Mitochondrial content reflects different cell populations in late iHEP cultures

Ultrastructural analysis showed that iHEPs have an increased mitochondrial content compared to MSCs (Fig. S2A). Therefore, we hypothesized that differential mitochondrial content could be utilized to sort iHEPs from contaminating MSCs by using the viable cell-compatible fluorescent probe targeting mitochondria (Mitotracker). We found that iHEPs present an intermediate level of Mitotracker staining compared to MSCs, which showed low-level intensity, and to primary hepatocytes, which presented a high-level intensity (Fig. S2B). We also observed a population with low fluorescence level within iHEPs, which may correspond to MSC remnants or cells that underwent EMT.

To further investigate the characteristics of these different subpopulations, the cells were sorted based on Mitotracker staining into populations with high and low intensities (iHEP MTHigh and iHEP MTLow). We found significant morphological differences between these populations, with iHEP MTHigh cells presenting epithelial-like morphology and iHEP MTLow presenting a fibroblast-like morphology (Fig. 5a). GFP expression was also higher in the iHEP MTHigh population, along with increased gene expression of Hnfa, Alb, Afp, Epcam, and Krt19 (Fig. 5b) and reduced expression of Sca1 and GFP (Fig. 5b, c).

Fig. 5
figure5

Mitochondrial content reflects different subpopulations in late iHEP cultures. Phase-contrast images obtained from iHEP cultures after mitochondrial content-based cell sorting for isolation of iHEP MTHigh and iHEP MTLow supopulations. Bars 100 μm (a). RT-qPCR analysis of albumin, AFP, HNF4α, Epcam, KRT19, and Sca-1 mRNA levels, comparing the two populations (b). Relation between intensity of GFP fluorescence (Hnf4α-reporter) and MitoTracker staining. MTHigh and MTLow iHEPs were labeled with MitoTracker Red FM and analyzed by flow cytometry (c). Morphological alterations observed by phase-contrast microscopy in iHEP MT High subpopulation after being exposed to maturation media for 7 days. Bar 100 μm (d). RT-qPCR analysis for quantification of aquaporin-1, Afp, and albumin mRNAs after maturation protocols. *p < 0.05; **p < 0.01; ***p < 0.001 (e)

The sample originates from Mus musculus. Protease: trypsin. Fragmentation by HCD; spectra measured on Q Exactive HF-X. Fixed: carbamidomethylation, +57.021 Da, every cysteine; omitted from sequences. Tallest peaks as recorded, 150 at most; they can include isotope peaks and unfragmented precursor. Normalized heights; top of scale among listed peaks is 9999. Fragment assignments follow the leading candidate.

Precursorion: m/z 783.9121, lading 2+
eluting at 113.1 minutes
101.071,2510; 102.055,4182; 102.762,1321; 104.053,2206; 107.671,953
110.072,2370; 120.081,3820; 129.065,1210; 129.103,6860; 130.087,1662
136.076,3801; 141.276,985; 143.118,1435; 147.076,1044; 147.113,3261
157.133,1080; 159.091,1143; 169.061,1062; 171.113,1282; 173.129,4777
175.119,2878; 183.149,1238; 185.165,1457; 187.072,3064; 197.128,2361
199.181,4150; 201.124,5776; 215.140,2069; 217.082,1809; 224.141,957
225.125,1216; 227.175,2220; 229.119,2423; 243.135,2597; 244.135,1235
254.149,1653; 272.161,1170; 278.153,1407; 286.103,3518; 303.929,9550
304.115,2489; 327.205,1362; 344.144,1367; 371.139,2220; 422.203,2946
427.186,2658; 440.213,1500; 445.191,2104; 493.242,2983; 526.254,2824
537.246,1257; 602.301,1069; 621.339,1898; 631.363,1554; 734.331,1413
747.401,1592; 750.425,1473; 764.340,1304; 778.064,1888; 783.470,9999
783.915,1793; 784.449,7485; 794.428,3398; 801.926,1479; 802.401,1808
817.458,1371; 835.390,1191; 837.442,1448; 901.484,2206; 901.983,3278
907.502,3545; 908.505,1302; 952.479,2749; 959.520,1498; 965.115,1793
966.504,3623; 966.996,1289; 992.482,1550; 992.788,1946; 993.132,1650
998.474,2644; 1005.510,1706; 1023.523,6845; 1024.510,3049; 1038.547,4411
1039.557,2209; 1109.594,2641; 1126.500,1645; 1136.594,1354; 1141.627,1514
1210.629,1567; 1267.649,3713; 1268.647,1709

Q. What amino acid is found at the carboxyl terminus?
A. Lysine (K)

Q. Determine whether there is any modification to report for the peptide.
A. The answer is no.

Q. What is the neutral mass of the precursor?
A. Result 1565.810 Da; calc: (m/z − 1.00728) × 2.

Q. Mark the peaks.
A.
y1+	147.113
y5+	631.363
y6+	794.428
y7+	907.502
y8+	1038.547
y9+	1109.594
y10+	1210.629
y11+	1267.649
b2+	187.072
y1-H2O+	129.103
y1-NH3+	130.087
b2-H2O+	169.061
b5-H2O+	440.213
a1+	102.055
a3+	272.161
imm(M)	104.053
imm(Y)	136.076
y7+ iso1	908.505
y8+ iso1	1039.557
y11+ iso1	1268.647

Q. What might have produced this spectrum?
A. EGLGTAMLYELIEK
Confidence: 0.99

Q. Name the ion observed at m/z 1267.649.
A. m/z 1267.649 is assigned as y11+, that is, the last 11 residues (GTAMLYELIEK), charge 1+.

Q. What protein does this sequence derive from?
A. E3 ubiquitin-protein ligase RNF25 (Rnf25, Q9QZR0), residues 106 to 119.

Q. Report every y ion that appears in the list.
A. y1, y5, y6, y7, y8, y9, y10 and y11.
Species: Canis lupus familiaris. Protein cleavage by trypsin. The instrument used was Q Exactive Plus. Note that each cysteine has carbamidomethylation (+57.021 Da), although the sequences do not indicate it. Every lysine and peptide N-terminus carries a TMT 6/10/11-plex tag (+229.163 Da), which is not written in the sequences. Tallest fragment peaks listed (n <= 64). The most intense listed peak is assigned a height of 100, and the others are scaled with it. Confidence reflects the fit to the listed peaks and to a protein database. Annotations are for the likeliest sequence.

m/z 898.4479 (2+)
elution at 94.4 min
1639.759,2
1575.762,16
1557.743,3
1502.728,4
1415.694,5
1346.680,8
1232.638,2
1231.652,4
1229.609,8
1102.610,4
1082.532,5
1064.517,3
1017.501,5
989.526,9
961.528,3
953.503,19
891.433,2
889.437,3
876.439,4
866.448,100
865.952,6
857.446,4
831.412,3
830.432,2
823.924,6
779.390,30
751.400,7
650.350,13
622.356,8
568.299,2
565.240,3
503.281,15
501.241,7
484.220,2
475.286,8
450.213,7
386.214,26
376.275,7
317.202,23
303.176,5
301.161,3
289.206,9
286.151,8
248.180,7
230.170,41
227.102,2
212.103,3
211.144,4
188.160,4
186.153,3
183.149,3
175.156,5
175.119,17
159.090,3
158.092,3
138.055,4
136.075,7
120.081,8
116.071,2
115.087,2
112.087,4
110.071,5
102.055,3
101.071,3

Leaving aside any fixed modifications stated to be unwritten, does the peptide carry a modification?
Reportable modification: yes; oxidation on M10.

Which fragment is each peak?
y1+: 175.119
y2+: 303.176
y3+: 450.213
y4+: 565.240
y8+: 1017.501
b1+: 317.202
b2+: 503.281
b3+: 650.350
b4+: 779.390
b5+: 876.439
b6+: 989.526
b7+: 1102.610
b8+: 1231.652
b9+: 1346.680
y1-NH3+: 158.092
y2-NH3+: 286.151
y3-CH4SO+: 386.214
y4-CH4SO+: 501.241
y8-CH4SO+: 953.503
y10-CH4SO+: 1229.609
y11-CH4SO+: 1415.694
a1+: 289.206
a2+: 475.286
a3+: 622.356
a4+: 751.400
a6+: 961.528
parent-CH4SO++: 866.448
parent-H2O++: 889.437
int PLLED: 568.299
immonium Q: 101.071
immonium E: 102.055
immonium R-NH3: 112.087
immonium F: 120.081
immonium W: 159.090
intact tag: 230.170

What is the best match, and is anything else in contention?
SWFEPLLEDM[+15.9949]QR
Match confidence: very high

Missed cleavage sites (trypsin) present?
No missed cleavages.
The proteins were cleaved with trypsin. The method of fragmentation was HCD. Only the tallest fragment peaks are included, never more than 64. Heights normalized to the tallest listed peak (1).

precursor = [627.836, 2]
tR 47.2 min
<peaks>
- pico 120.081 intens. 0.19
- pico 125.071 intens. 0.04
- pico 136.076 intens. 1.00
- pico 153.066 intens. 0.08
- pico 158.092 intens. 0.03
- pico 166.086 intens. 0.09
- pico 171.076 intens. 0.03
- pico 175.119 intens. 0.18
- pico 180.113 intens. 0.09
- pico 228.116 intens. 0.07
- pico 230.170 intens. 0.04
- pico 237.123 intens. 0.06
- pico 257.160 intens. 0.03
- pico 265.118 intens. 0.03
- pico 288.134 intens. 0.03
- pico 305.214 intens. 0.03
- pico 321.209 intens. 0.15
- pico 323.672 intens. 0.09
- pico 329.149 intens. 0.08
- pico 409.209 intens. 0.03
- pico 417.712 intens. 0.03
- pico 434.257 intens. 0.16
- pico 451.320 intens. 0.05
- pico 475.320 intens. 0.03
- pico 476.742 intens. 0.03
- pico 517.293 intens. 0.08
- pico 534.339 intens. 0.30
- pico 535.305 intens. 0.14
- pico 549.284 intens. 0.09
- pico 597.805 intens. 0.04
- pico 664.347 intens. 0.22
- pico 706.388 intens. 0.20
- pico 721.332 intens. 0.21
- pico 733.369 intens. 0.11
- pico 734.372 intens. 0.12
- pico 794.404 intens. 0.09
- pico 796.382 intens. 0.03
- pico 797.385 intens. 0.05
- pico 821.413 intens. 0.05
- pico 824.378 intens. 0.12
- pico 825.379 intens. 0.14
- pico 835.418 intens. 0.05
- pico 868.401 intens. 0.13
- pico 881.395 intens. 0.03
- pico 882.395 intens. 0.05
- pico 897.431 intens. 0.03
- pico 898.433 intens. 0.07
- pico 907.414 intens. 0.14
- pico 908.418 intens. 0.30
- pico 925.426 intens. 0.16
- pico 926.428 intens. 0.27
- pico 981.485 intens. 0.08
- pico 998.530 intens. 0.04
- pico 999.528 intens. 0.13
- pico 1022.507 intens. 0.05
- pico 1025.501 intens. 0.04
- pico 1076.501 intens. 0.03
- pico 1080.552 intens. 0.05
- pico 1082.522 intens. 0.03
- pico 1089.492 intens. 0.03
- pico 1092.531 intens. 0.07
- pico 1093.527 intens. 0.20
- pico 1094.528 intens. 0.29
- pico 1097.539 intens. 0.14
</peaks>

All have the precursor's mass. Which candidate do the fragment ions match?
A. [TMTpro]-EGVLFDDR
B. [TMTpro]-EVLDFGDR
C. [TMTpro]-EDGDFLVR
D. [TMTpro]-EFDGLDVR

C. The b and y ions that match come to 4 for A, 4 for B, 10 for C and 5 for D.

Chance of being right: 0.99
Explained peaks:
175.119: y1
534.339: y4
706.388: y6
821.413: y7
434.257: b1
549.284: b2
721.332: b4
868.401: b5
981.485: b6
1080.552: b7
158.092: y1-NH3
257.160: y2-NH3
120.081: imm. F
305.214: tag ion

In order to confirm the bipotent nature of iHEPs and to determine whether these cells could be induced to mature in vitro, we incubated iHEP MTHigh cells with the addition of valproic acid, parnate, and TTNPB small molecules in the culture media or with a maturation media (MM) also supplemented with the same small molecules. After maintaining the cells for 7 days culture on MM, culture heterogeneity increased when compared to control (Fig. 5 (D1)), with the presence of cells with different morphologies, predominantly composed of small cells with flattened or cuboidal morphology (Fig. 5 (D2)), but also including islets of cells that resemble hepatocytes (Fig. 5 (D3)), presenting high cytoplasm/nucleus ratio, epithelial cell junctions, dense cytoplasm, and binucleation (Fig. 5d). Gene expression analysis demonstrated that incubation with the maturation media was associated with upregulation of either cholangiocyte or hepatocyte markers (Fig. 5e).

iHEP fate is highly influenced by in vivo signaling

To evaluate the in vivo cell fate and liver repopulation ability of iHEPs, we induced an acute-on-chronic liver injury mouse model caused by APAP intoxication following ethanol pretreatment (Fig. 6a). Mice were euthanized either 2 or 14 days after cell infusion for cell tracking. The iHEPs were found in 3 out of 5 mice, in the intravascular space, lining endothelial cells, 2 days after infusion (Fig. 6b). After 14 days, however, most cells had crossed the endothelial barrier and entered the liver parenchyma, but with limited repopulation (Fig. 6c). Of the engraftment cells, albumin expression was present, but appeared to be lower than resident hepatocytes (Fig. 6c). Widespread centrilobular necrosis was seen 2 days after APAP injection; however, after 2 weeks, the liver had completely regenerated, and no morphological difference was observed between iHEP-treated and PBS-treated mice (Fig. 6d). No signs of tumors or ectopic tissue formation were observed.